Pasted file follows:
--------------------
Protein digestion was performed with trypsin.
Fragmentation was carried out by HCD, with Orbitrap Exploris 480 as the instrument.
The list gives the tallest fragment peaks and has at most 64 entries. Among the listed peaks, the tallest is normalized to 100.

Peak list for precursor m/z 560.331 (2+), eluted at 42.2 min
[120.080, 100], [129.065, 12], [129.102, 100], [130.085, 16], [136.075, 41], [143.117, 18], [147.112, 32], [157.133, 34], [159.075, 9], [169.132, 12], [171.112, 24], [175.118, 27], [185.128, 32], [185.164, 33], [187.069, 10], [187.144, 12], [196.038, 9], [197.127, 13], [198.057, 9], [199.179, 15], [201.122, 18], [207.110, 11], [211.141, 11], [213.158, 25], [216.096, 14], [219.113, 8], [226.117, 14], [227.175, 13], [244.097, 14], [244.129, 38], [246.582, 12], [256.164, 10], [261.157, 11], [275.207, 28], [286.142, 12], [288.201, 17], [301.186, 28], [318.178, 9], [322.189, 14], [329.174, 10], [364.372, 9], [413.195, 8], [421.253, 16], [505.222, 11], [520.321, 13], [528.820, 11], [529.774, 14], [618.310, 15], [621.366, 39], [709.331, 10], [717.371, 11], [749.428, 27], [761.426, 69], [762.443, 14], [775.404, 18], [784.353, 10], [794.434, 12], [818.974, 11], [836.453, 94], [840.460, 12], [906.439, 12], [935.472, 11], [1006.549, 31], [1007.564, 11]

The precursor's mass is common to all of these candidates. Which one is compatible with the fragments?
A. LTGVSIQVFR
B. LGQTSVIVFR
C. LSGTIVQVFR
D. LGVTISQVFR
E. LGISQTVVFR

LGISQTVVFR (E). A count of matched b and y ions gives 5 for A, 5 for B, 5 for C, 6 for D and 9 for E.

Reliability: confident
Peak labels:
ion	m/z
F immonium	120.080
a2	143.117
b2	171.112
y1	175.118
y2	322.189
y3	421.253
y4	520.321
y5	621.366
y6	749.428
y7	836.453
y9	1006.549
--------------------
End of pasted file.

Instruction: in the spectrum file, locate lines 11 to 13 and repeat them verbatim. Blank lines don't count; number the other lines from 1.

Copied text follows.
E. LGISQTVVFR

LGISQTVVFR (E). A count of matched b and y ions gives 5 for A, 5 for B, 5 for C, 6 for D and 9 for E.

Reliability: confident